How Not to Campaign for Yourself

It was election day here yesterday, and in the run-up I came home to a front porch blanketed with postcards and flyers from various City Council candidates (there were a whopping 18 for our hamlet of Cambridge — enough flyers to cover some meaningful real estate on my little porch).

Now that the election has passed, I feel free to post a picture of one them, the biggest in size. Here's the front and the back:




Sam Seidel asked for my vote. In big letters. He cared enough to cut down all those trees and spend campaign funds on the printing costs and send out volunteers to drop these postcards all over my neighborhood. But all it had to say was: "Sam Seidel #1." His campaign people couldn't come up with one measly reason WHY I should vote for him? Not one thing that set him apart, or his #1 issue? Not one bullet point? Not a single Big Hairy Audacious Goal? Or even a small, epilated, modest one? There was plenty of room on that big postcard to list one substantive and important thing about himself.

It turns out he did have some goals. They're all on this website. Take a look at his goal #1:

1. Education. Early childhood education is the next big challenge that is before us as a community. Having successfully worked with school committee member Nancy Tauber on Out of School Time opportunities for middle school students in Cambridge during my last term on the Council, my next major priority is to work to expand early childhood options in Cambridge for our city's children. A lot of good work has already happened in this area, and all research shows that there is no better investment in the education of a child than in those earliest years, specifically 0 to 3, where so much crucial brain development happens. This should be a top priority for the city moving forward.

This goal is worded so vaguely as to tell us very little. Childhood education should be a priority for the city? That's nice, and not very helpful. It's the equivalent of telling a law school admissions officer that you want to effect change by promoting justice for all. It's just not specific enough. (His goals #2 and #3 do a better job with specifics.) If that's his #1 goal, it would have been better for him to use the word count on that web page to flesh out his vision more specifically and present some concrete goals he'll hold himself accountable for, rather than moving on to a superficial list of 15 other issues he cares about, everything fom parking to university relations to sustainability to public art. And his postcard could have positioned him as the #1 champion of early childhood education in Cambridge.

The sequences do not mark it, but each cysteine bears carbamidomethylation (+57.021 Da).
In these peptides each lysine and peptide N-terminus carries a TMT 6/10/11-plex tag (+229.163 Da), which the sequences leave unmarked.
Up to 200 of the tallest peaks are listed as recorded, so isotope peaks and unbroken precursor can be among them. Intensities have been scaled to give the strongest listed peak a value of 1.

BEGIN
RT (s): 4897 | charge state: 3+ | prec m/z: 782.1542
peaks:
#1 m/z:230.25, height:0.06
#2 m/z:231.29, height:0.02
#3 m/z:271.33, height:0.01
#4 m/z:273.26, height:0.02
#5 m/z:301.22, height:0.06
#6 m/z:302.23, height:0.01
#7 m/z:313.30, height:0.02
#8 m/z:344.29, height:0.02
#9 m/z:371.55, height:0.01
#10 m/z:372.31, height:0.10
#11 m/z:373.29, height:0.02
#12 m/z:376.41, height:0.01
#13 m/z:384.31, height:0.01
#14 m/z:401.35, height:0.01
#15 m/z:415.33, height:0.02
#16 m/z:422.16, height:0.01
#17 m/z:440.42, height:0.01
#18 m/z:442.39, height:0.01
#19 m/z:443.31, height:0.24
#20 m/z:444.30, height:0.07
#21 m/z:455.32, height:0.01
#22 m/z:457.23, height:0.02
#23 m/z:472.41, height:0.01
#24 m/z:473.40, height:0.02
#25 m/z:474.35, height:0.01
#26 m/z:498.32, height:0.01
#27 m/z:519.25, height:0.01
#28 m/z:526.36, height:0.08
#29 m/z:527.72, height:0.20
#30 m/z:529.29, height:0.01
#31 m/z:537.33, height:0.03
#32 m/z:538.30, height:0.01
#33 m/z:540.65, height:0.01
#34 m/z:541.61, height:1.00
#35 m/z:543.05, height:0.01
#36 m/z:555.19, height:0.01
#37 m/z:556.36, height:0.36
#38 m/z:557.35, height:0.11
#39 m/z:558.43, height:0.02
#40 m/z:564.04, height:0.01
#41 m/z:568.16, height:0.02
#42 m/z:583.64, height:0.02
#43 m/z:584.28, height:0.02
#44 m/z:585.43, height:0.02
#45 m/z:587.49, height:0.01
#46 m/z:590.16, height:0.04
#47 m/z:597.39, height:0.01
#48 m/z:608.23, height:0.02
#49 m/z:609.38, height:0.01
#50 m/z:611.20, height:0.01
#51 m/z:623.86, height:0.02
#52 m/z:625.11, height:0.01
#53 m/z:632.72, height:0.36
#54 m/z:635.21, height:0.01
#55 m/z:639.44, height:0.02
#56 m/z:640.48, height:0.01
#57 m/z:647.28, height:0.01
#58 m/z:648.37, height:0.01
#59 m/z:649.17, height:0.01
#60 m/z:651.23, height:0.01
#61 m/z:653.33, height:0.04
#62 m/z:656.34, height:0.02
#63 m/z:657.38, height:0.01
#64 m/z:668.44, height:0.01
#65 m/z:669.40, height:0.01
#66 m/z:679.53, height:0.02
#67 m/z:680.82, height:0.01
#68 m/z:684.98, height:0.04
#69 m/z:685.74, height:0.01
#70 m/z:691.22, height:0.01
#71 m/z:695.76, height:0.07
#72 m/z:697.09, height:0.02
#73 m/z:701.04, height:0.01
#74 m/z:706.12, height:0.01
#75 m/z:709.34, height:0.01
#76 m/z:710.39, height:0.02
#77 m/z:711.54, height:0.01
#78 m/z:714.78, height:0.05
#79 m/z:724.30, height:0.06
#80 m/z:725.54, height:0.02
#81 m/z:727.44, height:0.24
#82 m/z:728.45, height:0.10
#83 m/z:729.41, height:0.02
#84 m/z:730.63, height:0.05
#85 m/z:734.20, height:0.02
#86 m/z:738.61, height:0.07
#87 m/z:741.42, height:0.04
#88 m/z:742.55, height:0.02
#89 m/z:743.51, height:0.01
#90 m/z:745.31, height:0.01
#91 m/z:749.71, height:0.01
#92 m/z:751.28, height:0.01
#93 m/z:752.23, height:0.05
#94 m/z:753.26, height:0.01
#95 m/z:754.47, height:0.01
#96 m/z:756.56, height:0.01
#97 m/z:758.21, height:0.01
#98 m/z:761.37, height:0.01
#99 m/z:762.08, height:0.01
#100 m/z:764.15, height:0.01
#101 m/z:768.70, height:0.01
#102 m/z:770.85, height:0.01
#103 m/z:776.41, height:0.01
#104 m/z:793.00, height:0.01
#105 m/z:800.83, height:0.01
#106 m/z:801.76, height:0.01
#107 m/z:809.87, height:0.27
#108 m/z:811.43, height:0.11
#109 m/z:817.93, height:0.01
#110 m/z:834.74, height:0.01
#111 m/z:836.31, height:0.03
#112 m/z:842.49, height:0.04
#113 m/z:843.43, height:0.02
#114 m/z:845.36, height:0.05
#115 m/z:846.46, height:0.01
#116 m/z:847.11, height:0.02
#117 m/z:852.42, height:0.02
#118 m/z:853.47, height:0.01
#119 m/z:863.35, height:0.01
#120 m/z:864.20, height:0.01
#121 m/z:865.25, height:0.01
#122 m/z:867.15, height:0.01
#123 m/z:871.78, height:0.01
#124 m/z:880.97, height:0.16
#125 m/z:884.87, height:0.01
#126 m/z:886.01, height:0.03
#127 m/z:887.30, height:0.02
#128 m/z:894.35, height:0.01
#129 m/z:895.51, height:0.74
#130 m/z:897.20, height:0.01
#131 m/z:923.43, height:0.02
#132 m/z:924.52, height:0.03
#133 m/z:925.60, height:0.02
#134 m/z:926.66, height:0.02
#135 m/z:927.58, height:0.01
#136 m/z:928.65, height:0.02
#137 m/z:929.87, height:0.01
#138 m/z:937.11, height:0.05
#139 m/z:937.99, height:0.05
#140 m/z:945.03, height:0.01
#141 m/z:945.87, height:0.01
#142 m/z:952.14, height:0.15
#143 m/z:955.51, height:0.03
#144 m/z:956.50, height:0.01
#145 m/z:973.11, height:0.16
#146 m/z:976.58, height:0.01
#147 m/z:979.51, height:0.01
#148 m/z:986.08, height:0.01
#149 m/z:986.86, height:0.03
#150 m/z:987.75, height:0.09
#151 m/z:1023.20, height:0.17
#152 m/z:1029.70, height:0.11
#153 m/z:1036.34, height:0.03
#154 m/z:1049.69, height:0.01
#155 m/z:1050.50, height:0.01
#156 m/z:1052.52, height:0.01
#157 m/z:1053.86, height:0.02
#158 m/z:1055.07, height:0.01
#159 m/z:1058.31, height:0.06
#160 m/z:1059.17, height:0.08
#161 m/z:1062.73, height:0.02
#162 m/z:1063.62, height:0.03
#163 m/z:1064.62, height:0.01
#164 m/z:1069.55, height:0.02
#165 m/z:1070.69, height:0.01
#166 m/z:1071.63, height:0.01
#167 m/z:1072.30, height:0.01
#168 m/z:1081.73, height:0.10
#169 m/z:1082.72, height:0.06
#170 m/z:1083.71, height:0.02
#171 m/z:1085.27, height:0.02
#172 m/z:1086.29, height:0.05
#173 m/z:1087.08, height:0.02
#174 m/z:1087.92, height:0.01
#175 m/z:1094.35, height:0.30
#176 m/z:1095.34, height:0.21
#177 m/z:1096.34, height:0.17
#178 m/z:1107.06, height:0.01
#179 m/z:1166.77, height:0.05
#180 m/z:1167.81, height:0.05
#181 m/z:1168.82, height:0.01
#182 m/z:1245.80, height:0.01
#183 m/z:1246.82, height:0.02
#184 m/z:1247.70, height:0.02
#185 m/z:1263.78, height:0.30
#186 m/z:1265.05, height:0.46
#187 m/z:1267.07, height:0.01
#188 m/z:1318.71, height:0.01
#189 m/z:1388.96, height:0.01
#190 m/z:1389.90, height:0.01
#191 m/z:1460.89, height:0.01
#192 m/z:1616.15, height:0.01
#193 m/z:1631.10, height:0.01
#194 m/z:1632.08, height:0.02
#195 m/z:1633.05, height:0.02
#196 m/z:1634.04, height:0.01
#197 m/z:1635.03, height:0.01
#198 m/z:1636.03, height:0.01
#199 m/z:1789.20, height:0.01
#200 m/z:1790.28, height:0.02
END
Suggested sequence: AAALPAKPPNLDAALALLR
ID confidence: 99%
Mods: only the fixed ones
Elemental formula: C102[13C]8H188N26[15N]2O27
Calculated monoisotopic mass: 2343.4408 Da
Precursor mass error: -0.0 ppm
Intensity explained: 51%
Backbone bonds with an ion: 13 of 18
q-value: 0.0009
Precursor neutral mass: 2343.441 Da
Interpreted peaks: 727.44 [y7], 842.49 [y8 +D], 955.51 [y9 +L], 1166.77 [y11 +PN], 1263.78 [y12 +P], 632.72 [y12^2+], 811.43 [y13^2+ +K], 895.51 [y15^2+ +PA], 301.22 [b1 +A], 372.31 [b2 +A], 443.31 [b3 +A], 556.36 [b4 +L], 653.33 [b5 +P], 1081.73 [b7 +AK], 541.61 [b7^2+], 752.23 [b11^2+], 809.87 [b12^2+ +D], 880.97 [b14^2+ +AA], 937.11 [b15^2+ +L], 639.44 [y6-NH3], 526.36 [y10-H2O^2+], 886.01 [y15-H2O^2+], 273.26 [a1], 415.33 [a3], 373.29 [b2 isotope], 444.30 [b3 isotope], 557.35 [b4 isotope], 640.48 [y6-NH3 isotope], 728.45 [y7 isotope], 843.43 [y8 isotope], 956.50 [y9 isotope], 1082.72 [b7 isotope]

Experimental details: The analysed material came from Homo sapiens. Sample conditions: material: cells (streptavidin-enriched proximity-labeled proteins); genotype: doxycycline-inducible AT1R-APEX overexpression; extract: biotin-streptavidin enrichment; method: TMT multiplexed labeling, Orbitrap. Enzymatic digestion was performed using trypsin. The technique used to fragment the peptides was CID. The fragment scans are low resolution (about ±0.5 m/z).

You might be wondering why I'm blogging about this. I've got nothing against Sam Seidel. (His competitors' flyers were also pretty lousy.) I'm sure he's a fine person and, if elected, would have made a fine city council member. Or not. The point is, his flyer had zero influence on my opinion of him, other than that he needs to do a better job positioning himself and making someone want to vote for him.  I'm picking on Sam Seidel and on his gigantic postcard because I see a teachable moment for applicants. (Yes, when you're a hammer, everything does look like a nail!)

When you want someone to vote for you over all the others, it's your job to distill something important about yourself in a concrete way.

That's how you stand out.

This slush pile of candidate postcards reminds me an awful lot of the slush pile of applications I used to wade through as an admissions officer. Telling an admissions officer some slogan about how you'd make a "valuable addition to the incoming class" actually says nothing at all if you don't explain HOW. It's the equivalent of saying "Vote Sam Seidel #1." All that white space on the postcard, all that word count in your essays: don't waste it. Similarly, those essays that are way too long and are nothing more than superficial lists of this goal and that accomplishment... those are just as hard to read as that candidate website.

So if you're an applicant, don't follow that model of campaigning. Have something meaningful to say, and distill it. Don't just tell people to admit you. Persuade them to. And make sure you've given the decision maker enough to remember you by when she gets to the voting booth / committee meeting.

Former Dean of Admissions at the University of Chicago Law School and a recovering lawyer, Anna Ivey founded Ivey Consulting to help college, law school, and MBA applicants navigate the admissions process. You can find more admissions tips in The Ivey Guide to Law School Admissions. Join the conversation here in the blog comments and on Twitter and Facebook, or email us a new question for the blog.